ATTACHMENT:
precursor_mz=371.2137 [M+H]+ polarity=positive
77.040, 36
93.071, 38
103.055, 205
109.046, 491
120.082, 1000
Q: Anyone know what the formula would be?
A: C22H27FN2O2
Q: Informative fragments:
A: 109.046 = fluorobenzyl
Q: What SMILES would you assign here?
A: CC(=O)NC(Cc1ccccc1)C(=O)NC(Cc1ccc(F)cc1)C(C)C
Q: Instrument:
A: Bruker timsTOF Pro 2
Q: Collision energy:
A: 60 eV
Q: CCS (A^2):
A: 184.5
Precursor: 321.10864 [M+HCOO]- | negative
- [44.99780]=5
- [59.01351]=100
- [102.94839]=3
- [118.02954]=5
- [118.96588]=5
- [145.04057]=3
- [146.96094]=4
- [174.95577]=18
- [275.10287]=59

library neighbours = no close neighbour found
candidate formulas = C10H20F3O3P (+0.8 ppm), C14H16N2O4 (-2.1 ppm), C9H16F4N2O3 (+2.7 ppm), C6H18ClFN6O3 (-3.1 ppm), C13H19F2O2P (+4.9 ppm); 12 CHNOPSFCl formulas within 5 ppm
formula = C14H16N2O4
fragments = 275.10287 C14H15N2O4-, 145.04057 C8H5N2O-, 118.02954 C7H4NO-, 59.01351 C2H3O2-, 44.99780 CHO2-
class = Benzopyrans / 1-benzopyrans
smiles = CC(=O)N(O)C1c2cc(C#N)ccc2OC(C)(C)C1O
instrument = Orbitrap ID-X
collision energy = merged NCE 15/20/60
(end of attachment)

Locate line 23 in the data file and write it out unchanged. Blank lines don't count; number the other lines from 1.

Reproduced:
- [118.02954]=5